How soon after adding light

Discussion in 'Chicken Behaviors and Egglaying' started by Tobydexter, Jan 5, 2015.

  1. Tobydexter

    Tobydexter Out Of The Brooder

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    Dec 18, 2014
    I'm sure this has been asked before, but if searched, and looked back several pages, and couldn't find an answer. We finished our new coop today, and added a red heat lamp. Out of seven hens I've been getting one egg every second day for two months. My dear boyfriend is wondering out loud their value these days :p. So my question is, how soon after adding a light do you notice an increase in production? Thanks!
     
  2. matt44644

    matt44644 Chillin' With My Peeps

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    Do you use a regular light also,and if for how long each day?
     
  3. Tobydexter

    Tobydexter Out Of The Brooder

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    I just have one of the red brooder/heat lamps. It's bright enough to read or see anything in there. Tonight is the first night so I was going to try to make their hours of light be about 14.
     
  4. matt44644

    matt44644 Chillin' With My Peeps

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    Give them 15 hours of regular light.A 40 watt incandescent ,or a 60 watt equivalent CFL or LED


    Hens lay best during long summer days but production drops off as nights lengthen in the fall. Installing a light bulb controlled by a timer in the coop keeps chickens happily laying through winter’s short days.
    Here are some basic must do’s when lighting your coop:
    • Set the timer to turn the light on in the early morning and shut off shortly after sunrise.
    • Lighting does not have to be fancy or extremely bright. A good rule is that the light in the coop should be just light enough to read by.
    • For optimal winter laying, artificial and natural light should total about 15 hours per day.
    To start an artificial lighting program, most chicken keepers simply screw an incandescent bulb into a fixture and control it with an inexpensive timer, without a second thought. Thing again! That bulb is costing you money – and there may be better options. Incandescent bulbs, invented over a century ago, are inexpensive, work well in the cold, and create bright light the instant the switch is flipped on. Unfortunately, they are fragile, burn out frequently, and are expensive to operate. Incandescent bulbs convert most of the electricity they consume into heat instead of light.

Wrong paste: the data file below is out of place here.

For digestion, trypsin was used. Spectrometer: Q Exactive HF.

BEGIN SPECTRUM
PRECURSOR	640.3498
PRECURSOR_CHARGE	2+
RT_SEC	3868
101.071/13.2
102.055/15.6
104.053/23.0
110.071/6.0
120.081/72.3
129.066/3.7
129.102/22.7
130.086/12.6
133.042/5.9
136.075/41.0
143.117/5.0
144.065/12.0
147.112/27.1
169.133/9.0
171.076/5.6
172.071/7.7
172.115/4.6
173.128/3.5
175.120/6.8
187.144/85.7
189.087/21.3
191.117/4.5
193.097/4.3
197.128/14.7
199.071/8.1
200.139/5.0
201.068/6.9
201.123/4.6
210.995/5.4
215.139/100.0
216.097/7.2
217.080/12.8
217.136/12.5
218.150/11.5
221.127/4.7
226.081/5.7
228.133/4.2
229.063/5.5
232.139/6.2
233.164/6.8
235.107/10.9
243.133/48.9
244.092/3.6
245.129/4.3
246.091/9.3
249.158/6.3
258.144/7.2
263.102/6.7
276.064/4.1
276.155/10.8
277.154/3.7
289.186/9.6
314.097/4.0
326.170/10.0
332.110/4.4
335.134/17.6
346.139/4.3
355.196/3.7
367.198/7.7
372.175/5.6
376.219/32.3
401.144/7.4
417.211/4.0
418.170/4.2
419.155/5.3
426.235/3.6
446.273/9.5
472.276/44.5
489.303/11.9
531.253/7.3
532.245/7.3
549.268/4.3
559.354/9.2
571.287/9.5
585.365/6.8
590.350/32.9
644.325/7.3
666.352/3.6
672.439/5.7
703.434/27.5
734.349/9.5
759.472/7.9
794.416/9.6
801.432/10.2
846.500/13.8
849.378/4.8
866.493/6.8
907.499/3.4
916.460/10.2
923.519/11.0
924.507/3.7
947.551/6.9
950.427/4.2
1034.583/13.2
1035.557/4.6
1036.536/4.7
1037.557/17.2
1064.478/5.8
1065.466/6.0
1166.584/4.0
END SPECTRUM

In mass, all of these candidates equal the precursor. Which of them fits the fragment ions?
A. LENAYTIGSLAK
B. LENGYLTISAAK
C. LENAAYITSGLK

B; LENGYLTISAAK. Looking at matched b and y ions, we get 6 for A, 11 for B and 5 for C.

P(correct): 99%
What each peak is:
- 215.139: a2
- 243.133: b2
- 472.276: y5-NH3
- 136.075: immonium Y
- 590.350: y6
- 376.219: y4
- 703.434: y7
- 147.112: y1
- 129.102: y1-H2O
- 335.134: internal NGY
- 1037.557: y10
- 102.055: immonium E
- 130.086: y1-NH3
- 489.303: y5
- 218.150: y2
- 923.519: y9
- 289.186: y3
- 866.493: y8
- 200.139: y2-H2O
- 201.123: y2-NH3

About 20 years ago compact fluorescent bulbs entered the market. Much more efficient than incandescents, fluorescent bulbs convert most of the energy they use into light, not heat. Unfortunately they are not ideal in the coop as they are fragile and don’t work as well in the cold. While fluorescents last thousands of hours before they burn out, when temperatures are below zero they barely glow. The bulbs also contain tiny amounts of toxic mercury.
    A few years ago ideal bulbs for coops, outbuildings and barns entered the market. LED, or Light Emitting Diode, bulbs are perfect for cold locations like chicken coops. LED’s are durable and have no glass to break. Their globe is plastic, comes on instantly at any temperature, hardly ever burns out, contains no toxic chemicals and is amazingly efficient. Their only disadvantage is cost, and that is rapidly dropping.
    By giving your girls a little extra light through the winter and utilizing the right bulb to do it, you can keep them happy and productive even during the coldest months of the year!
    http://scoopfromthecoop.nutrenaworl...edium=home%2Bpage%2Blink&utm_campaign=website
     
  5. Tobydexter

    Tobydexter Out Of The Brooder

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    Great, thanks for the informative reply Matt! So then the question remains, with proper lighting, how soon would you notice a difference?
     
  6. azelgin

    azelgin Chillin' With My Peeps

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    As I recall, it takes about two weeks for them to start laying noticeably more. Keep in mind, that if you add artificial longer daylight, that the number of years your birds will lay, will be decreased. More, or less, they "burn out" early.
     
    Last edited: Jan 5, 2015
  7. Tobydexter

    Tobydexter Out Of The Brooder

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    Thanks azelgin, I read that about burning them out as well. They are two years old now, so I figured I would see how it goes and then let them do what they want after summer :)
     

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